As a company that provides compliant international payroll, as well as recruitment services, we often see scenarios where businesses haven't considered the implications or practicalities of hiring someone in a foreign jurisdiction after an individual has been identified for a role.
This article looks into some of the risks with hiring workers (staff and contractors) internationally and the importance of understanding these prior to reaching out to the candidate market.
International payroll considerations
There are many issues that can arise throughout the engagement process putting both individuals and the end-hiring company at risk. Some factors to consider include:
Whether engaging permanent staff, temporary workers, or self-employed contractors, it is essential to consider whether the engagement model is compliant with country-specific tax legislation. If your supply chain of contractors or workers are non-compliant, when engaged to undertake works, this can lead to reputational, financial and in the worst-case legal impacts to your organisation if found to be in breach of regulations.
Avoiding financial and criminal liability
Failing to have appropriate procedures to avoid tax avoidance or evasion within your supply chain can be in contravention of the UK Criminal Finances Act 2017, there are similar pieces of legislation across the EU. By ensuring appropriate supply chain oversight, this risk can be mitigated.
With the world having a more transient workforce, both around the EU and further afield, it is essential that your workforce is engaged in line with local laws governing employment. With every country having nuances in this area, it is essential that this is understood prior to workers being engaged.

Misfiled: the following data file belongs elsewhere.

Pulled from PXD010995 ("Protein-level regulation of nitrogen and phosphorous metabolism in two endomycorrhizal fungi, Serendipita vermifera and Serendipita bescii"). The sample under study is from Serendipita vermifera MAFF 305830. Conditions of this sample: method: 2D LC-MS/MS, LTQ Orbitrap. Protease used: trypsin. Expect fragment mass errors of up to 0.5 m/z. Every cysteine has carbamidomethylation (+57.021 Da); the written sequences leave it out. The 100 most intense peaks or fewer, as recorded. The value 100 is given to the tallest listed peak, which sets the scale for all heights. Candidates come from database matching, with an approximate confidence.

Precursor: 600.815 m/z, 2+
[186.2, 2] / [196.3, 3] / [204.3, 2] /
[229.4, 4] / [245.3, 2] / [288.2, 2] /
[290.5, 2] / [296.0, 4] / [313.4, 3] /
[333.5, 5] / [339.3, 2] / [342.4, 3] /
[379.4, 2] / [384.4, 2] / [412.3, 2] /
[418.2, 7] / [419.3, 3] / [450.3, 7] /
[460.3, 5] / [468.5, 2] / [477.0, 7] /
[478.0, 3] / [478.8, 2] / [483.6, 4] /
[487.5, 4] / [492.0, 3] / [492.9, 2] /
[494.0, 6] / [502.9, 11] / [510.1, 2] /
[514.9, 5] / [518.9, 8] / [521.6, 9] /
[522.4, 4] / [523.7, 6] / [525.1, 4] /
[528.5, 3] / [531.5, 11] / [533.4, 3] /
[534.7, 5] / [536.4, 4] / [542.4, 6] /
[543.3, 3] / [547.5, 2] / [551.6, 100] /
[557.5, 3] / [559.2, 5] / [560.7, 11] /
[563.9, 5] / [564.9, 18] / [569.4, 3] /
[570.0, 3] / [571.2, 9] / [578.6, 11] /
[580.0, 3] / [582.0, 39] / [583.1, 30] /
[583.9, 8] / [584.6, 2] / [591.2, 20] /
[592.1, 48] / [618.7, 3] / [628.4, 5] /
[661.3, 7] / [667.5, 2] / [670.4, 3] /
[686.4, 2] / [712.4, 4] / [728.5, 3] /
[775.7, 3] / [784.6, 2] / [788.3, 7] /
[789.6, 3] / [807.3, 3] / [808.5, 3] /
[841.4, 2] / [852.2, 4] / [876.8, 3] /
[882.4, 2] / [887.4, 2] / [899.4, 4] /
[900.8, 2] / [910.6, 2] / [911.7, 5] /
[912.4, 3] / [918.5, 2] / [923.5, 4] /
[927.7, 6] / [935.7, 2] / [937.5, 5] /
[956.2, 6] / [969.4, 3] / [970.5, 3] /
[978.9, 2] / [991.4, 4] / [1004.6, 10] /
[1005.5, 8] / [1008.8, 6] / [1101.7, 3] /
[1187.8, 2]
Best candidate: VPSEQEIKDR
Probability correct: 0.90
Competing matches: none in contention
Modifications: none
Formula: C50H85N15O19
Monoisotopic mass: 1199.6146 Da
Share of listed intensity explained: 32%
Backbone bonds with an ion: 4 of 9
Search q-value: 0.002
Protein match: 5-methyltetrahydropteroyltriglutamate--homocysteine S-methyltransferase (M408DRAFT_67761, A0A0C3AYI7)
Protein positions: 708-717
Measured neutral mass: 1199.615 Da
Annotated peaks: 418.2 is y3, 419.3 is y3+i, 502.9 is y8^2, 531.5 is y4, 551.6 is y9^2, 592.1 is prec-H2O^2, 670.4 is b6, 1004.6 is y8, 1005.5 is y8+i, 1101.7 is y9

Working in various locations or on a rotational basis means that all the above factors may have to be considered for both locations (subject to the type of work being delivered, the length of rotation and the locations the projects are being delivered in).
Why does your international recruitment team need to understand this?
Early consideration of compliance requirements prior to commencing recruitment can ensure that the process is quicker and smoother for all parties. Some aspects early engagement with international compliance can help with include:
Candidate experience throughout the hiring process is essential and having recruiters or compliance teams that can provide candidates as much clarity, as early in the engagement process, as possible leads to a more favourable candidate experience.
Increasing talent pools
For niche roles, when your internal or external recruitment teams have clarity on which geographic regions talent can be sourced from (stemming from understanding of country-specific legislation), this can also increase the chance of filling requirements in line with project demands.
Engaging with staff or contractors in various jurisdictions can have different cost burdens and different net retention values. This can lead to varying levels of employment costs dependent on country or region. By reviewing tax compliance impacts for both the candidate and the client prior to sourcing the role, the client can budget roles appropriately and manage candidate expectations throughout the recruitment lifecycle.
By understanding both international recruitment and compliant payroll processes, your projects can be delivered more effectively and minimise risks / confusion. Should you be delivering a project in a new jurisdiction we recommend reaching out to a trusted partner to understand the compliance processes prior to candidate engagement.
NRL offers both international recruitment and compliant international payroll of contractors or employees (including Employer of Record services). To understand more about these offerings, feel free to reach out to me on LinkedIn.